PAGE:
COVID long-haulers push lawmakers to approve funding for treatment research
Feb 17, 2023, 10:08 AM | Updated: 10:10 am
SALT LAKE CITY — For the past two weeks, COVID long-hauler Lisa O’Brien has been trying out oxygen treatments for lasting symptoms.
“I heard about hyperbaric chambers and thought, why not just try it,” Lisa O’Brien said.
O’Brien has had COVID two times and the symptoms for each case were unbearable.
“Every time I would stand up my heart rate would hit like 160, I got blood clots and I cycled through over 50 different symptoms,” she said.
O’Brien is the founder of the Utah COVID Long Haulers group. Through her journey, doctors diagnosed her with POTS. In search of effective treatments she came across hyperbaric chambers. The therapy involves breathing 100% pure oxygen while the air pressure inside the chamber is raised, which helps the lungs collect more oxygen. Getting more oxygen to the tissues that need it can help the body heal and fight certain infections, according to the FDA.
O’Brien and fellow long-hauler Holly Olson have been doing daily, 90-minute oxygen treatments at Utah Wound Care & Hyperbaric Center in Layton. But insurance does not cover it as a treatment for long COVID symptoms.
“It is is really expensive out of pocket,” O’Brien said. “But I feel incredible, I feel like a totally different person. I’m not 100% back to normal but there is something to this.”
After experience her own long COVID symptoms, Holly Olson is using her story on the hill to ask lawmakers for funding. She spoke before the higher education appropriations subcommittee in support of a request for appropriations, sponsored by Rep. Melissa Ballard.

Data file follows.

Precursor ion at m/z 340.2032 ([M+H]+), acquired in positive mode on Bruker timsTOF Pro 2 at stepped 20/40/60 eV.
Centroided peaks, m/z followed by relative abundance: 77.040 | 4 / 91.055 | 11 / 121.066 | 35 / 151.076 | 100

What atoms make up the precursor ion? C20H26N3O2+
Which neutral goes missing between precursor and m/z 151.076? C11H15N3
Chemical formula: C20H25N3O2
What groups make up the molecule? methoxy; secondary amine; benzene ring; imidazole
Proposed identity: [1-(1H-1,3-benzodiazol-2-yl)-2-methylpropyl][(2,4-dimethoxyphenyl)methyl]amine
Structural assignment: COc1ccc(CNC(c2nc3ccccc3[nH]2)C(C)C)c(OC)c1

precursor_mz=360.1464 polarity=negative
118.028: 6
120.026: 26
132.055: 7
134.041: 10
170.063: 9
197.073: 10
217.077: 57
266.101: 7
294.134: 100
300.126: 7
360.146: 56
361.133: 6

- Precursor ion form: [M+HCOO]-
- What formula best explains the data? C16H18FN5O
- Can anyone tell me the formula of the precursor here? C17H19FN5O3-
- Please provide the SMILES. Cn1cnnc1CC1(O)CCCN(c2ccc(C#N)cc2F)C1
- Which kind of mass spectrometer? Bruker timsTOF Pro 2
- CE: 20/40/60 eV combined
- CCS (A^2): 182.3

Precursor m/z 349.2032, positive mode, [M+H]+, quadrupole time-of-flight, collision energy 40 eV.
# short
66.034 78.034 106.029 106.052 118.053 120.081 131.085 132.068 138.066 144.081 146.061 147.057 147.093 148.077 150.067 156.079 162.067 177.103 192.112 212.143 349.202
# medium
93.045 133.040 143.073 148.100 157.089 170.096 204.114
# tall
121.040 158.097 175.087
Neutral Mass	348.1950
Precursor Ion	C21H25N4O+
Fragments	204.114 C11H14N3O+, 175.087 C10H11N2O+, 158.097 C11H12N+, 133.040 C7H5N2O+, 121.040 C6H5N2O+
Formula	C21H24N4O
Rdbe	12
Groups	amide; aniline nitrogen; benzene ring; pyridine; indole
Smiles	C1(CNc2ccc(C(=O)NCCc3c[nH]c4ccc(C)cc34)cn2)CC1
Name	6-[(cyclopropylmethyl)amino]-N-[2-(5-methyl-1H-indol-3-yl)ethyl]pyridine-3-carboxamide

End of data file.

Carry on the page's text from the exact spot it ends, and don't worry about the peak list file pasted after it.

“It would be for research, to help those that are not insured and really just get people better because that’s ultimately what we want,” Olson said. “It takes a lot of people to get this figured out.”
The request for $4,000,000 would help U of U Health’s Comprehensive COVID-19 Clinic, which has seen 1,800 long COVID-19 patients since July of 2021.
Dr. Jeanette Brown, pulmonologist and the clinic’s director, said referrals continue to stream in, something additional funding would help with.
“We want to reach rural communities, underserved communities that may not have a lot of awareness about long-haul COVID,” Dr. Brown said. “And a small portion would be for research.”
The funding would also help doctors better understand treatments like sessions in hyperbaric chambers. Dr. Brown is hopefully lawmakers will support the request.
“To partner with the state and help as many Utahns as we can, you know, get back to work, get back to going to church, get back to participating in the community, that is the goal,” Dr. Brown said.
The higher education appropriations subcommittee will make a decision on the request for funding later this session. Dr. Brown said the budget will be spent over three to four years.